As you move toward retirement, and certainly no later than in your 50s, you should consider obtaining insurance against the high cost of nursing care that is typically needed late in life – long-term care insurance. As a federal employee or annuitant, you have access to the Federal Long-Term Care Insurance Program, one of the best sources available.
The odds of needing long-term care and its cost are extremely high. The odds of needing care are greater than 50 percent if you live past age 65, and the cost exceeds $200 per day in many urban markets. In addition, the decisions you make now about how you’ll pay for care if you need it later will have a profound effect on the quality of care you’ll receive and the quality of life you and your family will enjoy then and in the meantime. Whatever you decide, you’re effectively electing insurance; it’s simply a matter of who will pay – an insurance company, you and your family, or the government.
One of the strengths of the federal program is its simplicity, and it is harder to make mistakes there than in the retail market. Still, there are a few choices to make and making them in light of the facts, rather than emotion or sales pitches, will help you to avoid mistakes.
The amount of insurance you buy is determined by the interplay of two factors: the daily benefit limit and the lifetime maximum benefit limit.
The daily limit is the maximum rate at which reimbursement for your nursing expenses will flow. The federal program offers a choice, in $25 dollar increments, of between $50 per day and $300 per day. To determine the daily benefit you need, look up the average cost of care in the area where you’ll most likely live in retirement – at www.ltcfeds.com – and subtract from that average or from a preferred provider’s cost the amount of your own resources you can contribute to care. You may also convert your daily benefit to
a weekly or monthly benefit limit in certain cases. This typically increases the cost of the policy by 5 percent to 10 percent, however, and I don’t think it’s worth the price.
Once you’ve selected the daily benefit limit, you’ll need to select the lifetime benefit limit. This is done by selecting a minimum limit on the amount of time the benefits will last, if used at the full daily benefit limit. These limits range from one year to unlimited, depending on the carrier. The federal program offers a choice of three years, five years or unlimited. Since it is highly unlikely that a full-time need for care will last more than five or six years, the smart place to start here is five years.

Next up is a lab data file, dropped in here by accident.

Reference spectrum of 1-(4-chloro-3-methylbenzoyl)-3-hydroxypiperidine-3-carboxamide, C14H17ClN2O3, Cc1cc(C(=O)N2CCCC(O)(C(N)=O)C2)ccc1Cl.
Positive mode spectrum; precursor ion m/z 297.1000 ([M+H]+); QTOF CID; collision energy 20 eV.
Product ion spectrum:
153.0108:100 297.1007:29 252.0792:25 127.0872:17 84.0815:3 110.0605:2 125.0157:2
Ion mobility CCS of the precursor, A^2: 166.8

Ultimately, your policy’s limit will be a dollar amount determined by multiplying the number of years you’ve selected – counted in days – by the daily benefit limit. For example, if you choose $200 as the daily benefit limit and five years as the benefit period, your lifetime benefit limit will be $365,000 – $200 times 365 days times five years.
Most good policies allow you to spend at less than the daily benefit limit and extend the length of time that benefits are available for as long as the money in the policy lasts. So, the benefit period represents the shortest period during which you can deplete the policy’s benefits, not the longest.
In addition to the dollar limits, you’ll have to choose an inflation protection option and a deductible, elimination or waiting period. The starting points for these two variables should always be 5 percent, or the maximum available, automatic compound inflation adjustments and a 90-day elimination or waiting period.
Applicants over age 70 might consider buying a higher daily benefit limit in combination with less aggressive inflation protection and wealthier applicants might be able to live with a longer waiting period, but this is the exception, rather than the rule.
Written by Mike Miles
For the Federal Times
Publication July 7, 2008